Response to the American Medical Association Policy on Secure Recertification Exam
The American Board of Medical Specialties (ABMS) is opposed to the American Medical Association’s (AMA) call for the immediate end to any mandatory, secure recertifying examination by ABMS or other certifying organizations as part of the recertification process for those specialties that still require a secure, high-stakes recertification examination.
Consumers, patients, hospitals and other users of the Board Certification credential expect board certified physicians to be up-to-date with the knowledge, judgment and skills of their specialty—both at the point of initial certification and along the physician’s career path – and to verify it through an external assessment. The privilege to self-regulate which physicians enjoy demands that we meet that expectation with more than just continuing medical education.
Continuing medical education is an important component of a physician’s continuous learning and an important part of Maintenance of Certification (MOC), but by itself is not sufficient to verify that a physician is up to date. The other components of MOC—professionalism, external assessment of knowledge, judgment and skills, and improvement in medical practice—are also important.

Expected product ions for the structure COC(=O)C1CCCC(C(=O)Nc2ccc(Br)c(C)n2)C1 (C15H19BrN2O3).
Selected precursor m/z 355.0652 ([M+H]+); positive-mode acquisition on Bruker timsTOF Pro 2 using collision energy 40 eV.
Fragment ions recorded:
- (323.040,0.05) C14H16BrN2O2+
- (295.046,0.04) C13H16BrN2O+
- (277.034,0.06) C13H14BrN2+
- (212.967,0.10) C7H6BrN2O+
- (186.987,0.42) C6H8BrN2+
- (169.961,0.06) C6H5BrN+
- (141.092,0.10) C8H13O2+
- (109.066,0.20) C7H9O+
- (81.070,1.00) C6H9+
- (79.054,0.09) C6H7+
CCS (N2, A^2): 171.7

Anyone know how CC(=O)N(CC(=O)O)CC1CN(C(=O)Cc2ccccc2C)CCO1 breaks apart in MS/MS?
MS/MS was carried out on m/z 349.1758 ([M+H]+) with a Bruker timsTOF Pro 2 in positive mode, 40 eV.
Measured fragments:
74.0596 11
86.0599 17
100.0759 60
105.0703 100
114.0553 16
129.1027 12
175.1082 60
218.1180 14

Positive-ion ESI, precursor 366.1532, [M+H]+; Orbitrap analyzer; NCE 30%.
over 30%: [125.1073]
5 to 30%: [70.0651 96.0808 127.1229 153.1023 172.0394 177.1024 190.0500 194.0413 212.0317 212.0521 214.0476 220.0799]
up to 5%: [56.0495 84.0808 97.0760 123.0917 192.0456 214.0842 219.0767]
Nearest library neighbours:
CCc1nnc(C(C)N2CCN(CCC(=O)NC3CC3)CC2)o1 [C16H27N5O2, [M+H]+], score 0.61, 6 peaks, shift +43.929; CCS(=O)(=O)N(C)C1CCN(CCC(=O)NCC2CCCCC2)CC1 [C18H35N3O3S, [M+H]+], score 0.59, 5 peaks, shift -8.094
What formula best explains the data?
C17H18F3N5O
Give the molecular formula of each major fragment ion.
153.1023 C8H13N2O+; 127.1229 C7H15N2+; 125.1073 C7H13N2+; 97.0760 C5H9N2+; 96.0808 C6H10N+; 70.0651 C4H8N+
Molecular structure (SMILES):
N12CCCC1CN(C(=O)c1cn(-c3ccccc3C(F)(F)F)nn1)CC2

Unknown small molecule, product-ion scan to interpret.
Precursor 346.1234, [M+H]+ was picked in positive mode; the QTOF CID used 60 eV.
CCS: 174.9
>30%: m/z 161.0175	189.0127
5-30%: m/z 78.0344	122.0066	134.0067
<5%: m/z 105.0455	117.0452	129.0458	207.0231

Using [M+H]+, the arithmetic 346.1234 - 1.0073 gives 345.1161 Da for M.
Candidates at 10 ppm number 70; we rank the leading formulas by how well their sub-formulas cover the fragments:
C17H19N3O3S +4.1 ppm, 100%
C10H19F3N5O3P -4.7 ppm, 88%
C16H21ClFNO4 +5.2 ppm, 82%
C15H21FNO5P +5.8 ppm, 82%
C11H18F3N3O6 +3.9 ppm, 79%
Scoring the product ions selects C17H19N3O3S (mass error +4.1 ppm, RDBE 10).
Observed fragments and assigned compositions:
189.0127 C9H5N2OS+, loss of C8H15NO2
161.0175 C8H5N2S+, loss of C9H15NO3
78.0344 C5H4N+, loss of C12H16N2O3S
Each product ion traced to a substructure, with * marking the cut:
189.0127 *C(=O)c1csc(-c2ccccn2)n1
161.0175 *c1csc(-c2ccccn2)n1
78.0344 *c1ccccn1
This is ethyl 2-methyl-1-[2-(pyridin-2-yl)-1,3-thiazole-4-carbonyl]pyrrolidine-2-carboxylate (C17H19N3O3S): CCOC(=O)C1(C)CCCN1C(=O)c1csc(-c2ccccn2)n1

National certifying and recertifying examinations evaluate certified physicians against an objective, national standard in a given specialty, which is important both to patients and to providers who are making credentialing and privileging decisions. It is a critical component of our profession’s commitment to self-regulation and to the public trust.
ABMS Member Boards and the AMA Council on Medical Education have been working together to modernize the Boards’ recertifying examination processes and more than half of the ABMS Member Boards are in the process of developing and piloting alternative assessment models. ABMS Member Boards are working to make MOC more relevant and customized to individual practices, and are adopting changes to their assessments to make them less burdensome, more formative and more relevant to practice.
ABMS urges the AMA leadership and House of Delegates to reevaluate this policy, which places the established system of professional self-regulation at risk and erodes the public’s trust that board certified physicians will hold themselves to the highest standards.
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